- Focuses on relationship between approximate dynamic programming (ADP) and Model Predictive Control (MPC).
- Both of these methods are fundamentally related to policy iteration

- Most common MPC methods can be viewed as policy iteration rollout algorithms
- Also embed rollout and MPC in a new unifying suboptimal control framework, based on a concept of restricted or constrained structure policies, which contains these schemes as special cases
- The term rollout was created by Tesauro from his work on backgammon, where playing through a game involved rolling dice
- In the rollouts described here, after the last decision, an estimate of the value of the following state is also inserted
- It may be desirable to “determinize” the system to build this estimate of the value function

- There is discussion of the error bounds of approximate dynamic programming
- Such as when doing the rollout and then using the value estimate produces better results than just the value estimate
- This occurs whenever the immediate reward + value estimate of the next state is higher than the value estimate of the immediate state (notation here is control theoretic, so minimizing cost, but im reversing the points back here)

- Also, the reward of one step lookahead is always at least as good as zero-step
- In the case that multiple heuristics are available, doing limited rollout is better than
*all*of the heuristics - ehhhh not following the math because I can’t understand why some of the proofs matter, and the notation is strange
- Distinguish between a rollout policy based on some simple heuristic policy, and the part of the policy that is actually being optimized through lookaheads
- The way rollouts are set up in this paper is to make the rollout one step deeper at each step in the algorithm, and then add the estimated value function on the end, potentially based on a heuristic policy. This is for deterministic systems
- Is this is how the rollouts work with UCT in the Go work?
- Actually no, it is a little different here in that the rollouts dont have to be restarted completely, the heuristic value function just help guide the decision making at each step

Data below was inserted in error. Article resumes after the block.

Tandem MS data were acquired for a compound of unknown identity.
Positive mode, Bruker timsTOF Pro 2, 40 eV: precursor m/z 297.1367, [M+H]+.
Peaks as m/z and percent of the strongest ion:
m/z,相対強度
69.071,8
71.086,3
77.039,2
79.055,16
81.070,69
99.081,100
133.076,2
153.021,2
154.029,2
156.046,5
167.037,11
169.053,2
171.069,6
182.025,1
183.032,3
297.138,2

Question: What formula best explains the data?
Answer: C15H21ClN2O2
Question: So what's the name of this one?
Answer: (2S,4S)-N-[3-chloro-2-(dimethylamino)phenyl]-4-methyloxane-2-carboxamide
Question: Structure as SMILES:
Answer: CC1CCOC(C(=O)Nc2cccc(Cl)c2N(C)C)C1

- Estimated values have to be admissible – that means as the rollout is deepened the policy improves
- Also discuss what happens if you get to a state where actions can’t be applied, or when there are limits to the total amount of action that can be applied, but its not really relevant to the domains I consider
- Discuss POMDPs as well, which I’m not reading closely
- Model Predictive Control was motivated by the desire to introduce nonlinearities and constraints to LQR, while maintaining a suboptimal but stable closed loop system
- Here it is described for a nonlinear deterministic system and nonquadratic cost, with a zero-cost origin
- Penalties must be positive
- The goal is to derive a feedback controller that is stable: state and action go to the origin, that is the total cost from anywhere is finite (its reminds me of a regret way to look at the problem)
- The mentioned a constrained controllability assumption, which just says what is above
- The problem in MPC is to find a policy that reaches the origin and stays there
- Its sort of a different style of paper in that it talks about what properties methods should have in either setting (rollouts or MPC), more than talking about how algorithms actually achieve that, much more a theoretical paper. Not my style in terms of being very mathy for the sake of being mathy. Do you really need to say in every section that there is a constraint that the state the algorithm is in is in the set of states? That type of stuff its just mathematical diarrhea.
- Discusses a “tube” of states the rollout must stay within